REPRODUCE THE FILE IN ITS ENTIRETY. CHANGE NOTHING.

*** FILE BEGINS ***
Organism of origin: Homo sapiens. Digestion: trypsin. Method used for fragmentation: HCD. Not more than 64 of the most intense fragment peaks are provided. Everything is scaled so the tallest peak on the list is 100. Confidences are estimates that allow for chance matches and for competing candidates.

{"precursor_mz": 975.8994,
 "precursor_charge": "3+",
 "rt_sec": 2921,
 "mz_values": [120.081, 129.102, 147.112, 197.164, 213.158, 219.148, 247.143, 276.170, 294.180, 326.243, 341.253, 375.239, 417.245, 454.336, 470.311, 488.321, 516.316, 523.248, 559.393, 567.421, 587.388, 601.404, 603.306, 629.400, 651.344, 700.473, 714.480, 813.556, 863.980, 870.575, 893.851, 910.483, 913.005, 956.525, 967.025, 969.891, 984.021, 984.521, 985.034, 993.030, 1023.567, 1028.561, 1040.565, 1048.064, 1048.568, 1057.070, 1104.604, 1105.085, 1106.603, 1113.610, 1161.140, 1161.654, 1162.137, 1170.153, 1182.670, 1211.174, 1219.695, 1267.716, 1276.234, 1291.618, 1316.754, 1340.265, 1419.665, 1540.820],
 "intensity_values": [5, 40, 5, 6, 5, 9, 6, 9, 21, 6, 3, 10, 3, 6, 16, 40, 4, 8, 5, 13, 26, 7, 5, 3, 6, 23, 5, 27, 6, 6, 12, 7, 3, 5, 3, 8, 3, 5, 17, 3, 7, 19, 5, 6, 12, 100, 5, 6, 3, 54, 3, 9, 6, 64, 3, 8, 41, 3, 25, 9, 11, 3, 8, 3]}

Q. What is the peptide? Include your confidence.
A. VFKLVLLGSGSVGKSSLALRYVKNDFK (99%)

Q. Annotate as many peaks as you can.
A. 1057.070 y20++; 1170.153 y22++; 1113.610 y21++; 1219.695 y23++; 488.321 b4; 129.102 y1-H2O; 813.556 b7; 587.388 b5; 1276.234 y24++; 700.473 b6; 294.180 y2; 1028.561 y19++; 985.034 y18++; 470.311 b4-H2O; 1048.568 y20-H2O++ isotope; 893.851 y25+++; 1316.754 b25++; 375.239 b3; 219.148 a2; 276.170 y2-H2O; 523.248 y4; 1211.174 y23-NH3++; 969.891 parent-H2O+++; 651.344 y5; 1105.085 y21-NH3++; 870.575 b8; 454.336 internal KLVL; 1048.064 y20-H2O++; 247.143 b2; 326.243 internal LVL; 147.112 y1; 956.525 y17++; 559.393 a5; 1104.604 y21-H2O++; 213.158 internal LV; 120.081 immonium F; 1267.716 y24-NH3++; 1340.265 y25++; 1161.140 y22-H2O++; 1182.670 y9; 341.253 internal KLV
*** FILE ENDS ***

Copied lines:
Organism of origin: Homo sapiens. Digestion: trypsin. Method used for fragmentation: HCD. Not more than 64 of the most intense fragment peaks are provided. Everything is scaled so the tallest peak on the list is 100. Confidences are estimates that allow for chance matches and for competing candidates.

{"precursor_mz": 975.8994,
 "precursor_charge": "3+",
 "rt_sec": 2921,
 "mz_values": [120.081, 129.102, 147.112, 197.164, 213.158, 219.148, 247.143, 276.170, 294.180, 326.243, 341.253, 375.239, 417.245, 454.336, 470.311, 488.321, 516.316, 523.248, 559.393, 567.421, 587.388, 601.404, 603.306, 629.400, 651.344, 700.473, 714.480, 813.556, 863.980, 870.575, 893.851, 910.483, 913.005, 956.525, 967.025, 969.891, 984.021, 984.521, 985.034, 993.030, 1023.567, 1028.561, 1040.565, 1048.064, 1048.568, 1057.070, 1104.604, 1105.085, 1106.603, 1113.610, 1161.140, 1161.654, 1162.137, 1170.153, 1182.670, 1211.174, 1219.695, 1267.716, 1276.234, 1291.618, 1316.754, 1340.265, 1419.665, 1540.820],
 "intensity_values": [5, 40, 5, 6, 5, 9, 6, 9, 21, 6, 3, 10, 3, 6, 16, 40, 4, 8, 5, 13, 26, 7, 5, 3, 6, 23, 5, 27, 6, 6, 12, 7, 3, 5, 3, 8, 3, 5, 17, 3, 7, 19, 5, 6, 12, 100, 5, 6, 3, 54, 3, 9, 6, 64, 3, 8, 41, 3, 25, 9, 11, 3, 8, 3]}

Q. What is the peptide? Include your confidence.
A. VFKLVLLGSGSVGKSSLALRYVKNDFK (99%)

Q. Annotate as many peaks as you can.
A. 1057.070 y20++; 1170.153 y22++; 1113.610 y21++; 1219.695 y23++; 488.321 b4; 129.102 y1-H2O; 813.556 b7; 587.388 b5; 1276.234 y24++; 700.473 b6; 294.180 y2; 1028.561 y19++; 985.034 y18++; 470.311 b4-H2O; 1048.568 y20-H2O++ isotope; 893.851 y25+++; 1316.754 b25++; 375.239 b3; 219.148 a2; 276.170 y2-H2O; 523.248 y4; 1211.174 y23-NH3++; 969.891 parent-H2O+++; 651.344 y5; 1105.085 y21-NH3++; 870.575 b8; 454.336 internal KLVL; 1048.064 y20-H2O++; 247.143 b2; 326.243 internal LVL; 147.112 y1; 956.525 y17++; 559.393 a5; 1104.604 y21-H2O++; 213.158 internal LV; 120.081 immonium F; 1267.716 y24-NH3++; 1340.265 y25++; 1161.140 y22-H2O++; 1182.670 y9; 341.253 internal KLV